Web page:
Coca-Cola's Re-Entry and Growth Strategies in China|Business Strategy|Case Study|Case Studies

Coca-Cola's Re-Entry and Growth Strategies in China

            
 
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Case Details:

Case Code : BSTR140
Case Length : 12 Pages
Period : 1978-2004
Organization : Coca - Cola
Pub Date : 2004
Teaching Note : Available
Countries : China
Industry : Beverages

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This case study was compiled from published sources, and is intended to be used as a basis for class discussion. It is not intended to illustrate either effective or ineffective handling of a management situation. Nor is it a primary information source.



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"Putting cold bottles on shelves is the best marketing we can do, we don't have to ask ourselves if our product will sell, only, how do we get it to the consumer?"

- E. Neville Isdell, chairman and CEO, The Coca-Cola Company, in a trade publication in 1992.1

"Any of you with experience operating in China know that to have a shot at success, you've really got to take the time to invest in the country. China is large and diverse and it's a long-term proposition. So you have to make the effort to patiently and diligently build your business over time. That's where our focus was decade after decade and our results today prove the wisdom of this approach."

- Patrick T Siewert, President, East and South Asia Group, the Coca-Cola Company, at the 8th Annual International Conference on "The Future of Asia" in 2002.2

Introduction

The Coca-Cola Company (Coke) re-entered China in 1979. Today it is recognized as one of China's most trusted brands according to Interbrand.3 It was voted number 5 of the top 10 multinational companies doing business in Asia in the 2003 Review 200,4 a survey conducted by Far Eastern Economic Review (FEER).5

Since 1990 it has been making profits in China and according to AC Nielsen6 it had a market share of over 50 percent share of the Chinese beverages market in 2002. How did Coke achieve this success in China? Coke's top managers and industry observers too believe that it is the company's winning approach of "Think local, act local" that has enabled it to capture markets outside of the United States. This is particularly true of the Asian markets where the diversity of cultures and income levels makes for a rather diverse consumer base. Coke encourages local managers to develop strategies that are best suited for their areas, and regional offices have the freedom to approve local initiatives. From the very beginning, Coke's strategy for re-entry into the Chinese market has been based on localization of the entire Coca-Cola system.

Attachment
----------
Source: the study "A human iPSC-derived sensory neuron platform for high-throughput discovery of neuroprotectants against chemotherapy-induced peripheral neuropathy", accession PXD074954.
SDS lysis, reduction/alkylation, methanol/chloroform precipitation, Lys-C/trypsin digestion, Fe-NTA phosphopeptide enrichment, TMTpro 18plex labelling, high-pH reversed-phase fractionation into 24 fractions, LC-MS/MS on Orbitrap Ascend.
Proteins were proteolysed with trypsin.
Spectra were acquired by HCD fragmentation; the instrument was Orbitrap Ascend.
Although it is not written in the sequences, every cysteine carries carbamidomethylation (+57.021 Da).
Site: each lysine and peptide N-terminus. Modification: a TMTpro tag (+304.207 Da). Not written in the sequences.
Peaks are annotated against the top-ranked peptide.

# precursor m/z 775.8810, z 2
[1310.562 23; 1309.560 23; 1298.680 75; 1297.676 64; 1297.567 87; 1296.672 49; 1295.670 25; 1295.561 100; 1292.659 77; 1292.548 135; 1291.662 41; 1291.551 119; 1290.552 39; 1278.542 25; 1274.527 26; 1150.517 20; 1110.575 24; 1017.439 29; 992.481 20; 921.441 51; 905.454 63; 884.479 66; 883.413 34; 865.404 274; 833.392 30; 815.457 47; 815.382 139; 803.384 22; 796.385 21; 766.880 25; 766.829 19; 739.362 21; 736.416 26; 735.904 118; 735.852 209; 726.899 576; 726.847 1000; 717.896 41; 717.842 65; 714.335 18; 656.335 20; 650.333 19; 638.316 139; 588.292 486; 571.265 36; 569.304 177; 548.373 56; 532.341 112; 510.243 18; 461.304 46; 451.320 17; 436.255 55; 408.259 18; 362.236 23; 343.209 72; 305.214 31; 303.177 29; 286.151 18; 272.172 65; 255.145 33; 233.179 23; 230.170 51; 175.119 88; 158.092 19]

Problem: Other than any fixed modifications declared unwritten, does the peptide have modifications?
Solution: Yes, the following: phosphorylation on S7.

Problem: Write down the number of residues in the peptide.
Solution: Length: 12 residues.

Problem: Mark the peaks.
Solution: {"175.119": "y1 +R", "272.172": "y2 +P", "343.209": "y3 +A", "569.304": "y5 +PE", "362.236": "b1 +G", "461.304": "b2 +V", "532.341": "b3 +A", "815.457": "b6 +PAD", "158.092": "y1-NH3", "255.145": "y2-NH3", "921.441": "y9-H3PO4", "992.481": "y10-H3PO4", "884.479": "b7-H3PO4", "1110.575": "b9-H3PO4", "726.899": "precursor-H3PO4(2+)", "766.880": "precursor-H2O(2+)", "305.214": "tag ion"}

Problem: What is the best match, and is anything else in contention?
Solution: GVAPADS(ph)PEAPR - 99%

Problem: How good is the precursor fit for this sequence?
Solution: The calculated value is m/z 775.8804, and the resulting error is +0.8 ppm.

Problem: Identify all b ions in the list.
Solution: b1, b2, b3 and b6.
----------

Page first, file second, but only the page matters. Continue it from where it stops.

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In order to achieve this, Coke had to work closely with Chinese state-owned enterprises and develop strong relationships with the Chinese government. Since China had just opened up to foreign investment at the time of its re-entry, Coke had to deal with its restrictive policies.

It brought its technology and equipment to China and built bottling plants, which it then handed over to the Chinese government. Later it formed joint ventures with state-owned enterprises to set up more bottling plants. Coke formed joint ventures with local Chinese companies as well. Even though initially it had to import certain inputs for the production process, Coke eventually sourced them from Chinese companies. Coke developed its own infrastructure for distribution but gradually came to mainly rely upon state-owned distribution companies and local Chinese distribution companies. This strategy of localization of the Coca-Cola system in China proved to be a success and China grew to be its second largest market in Asia in 2003 (in terms of volume).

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1] "Coke's big gamble in Asia: Digging deeper in China, India" by Leslie Chang in Kunyang, China and Chad Terhune and Bets Mckay in Atlanta, USA, August 11, 2004, The Wall Street Journal.

2] Press center, www.coca-cola.com.

3] Interbrand is a global brand consultancy firm founded in 1974. It attempts to identify, build and express the right idea for a brand, so that positive business results can be achieved.

4] Review 200 is a survey designed to identify the companies that Asia's business people regard as leaders in their class.

5] FEER is one of Asia's leading business magazines, published every Thursday in Hong Kong. It is fully owned by Dow Jones & Company, the publishers of Wall Street Journal. The magazine covers politics, business, economics, technology and social and cultural issues throughout Asia, with a particular emphasis on Southeast Asia and China.

6] AC Nielsen, a market research company, was established in the United States of America by Arthur C. Nielsen Sr. in 1923. It gradually spread its operations allover the world. In 2001, AC Nielsen became part of VNU, a world leader in marketing information, media measurement and information, business media and directories.

 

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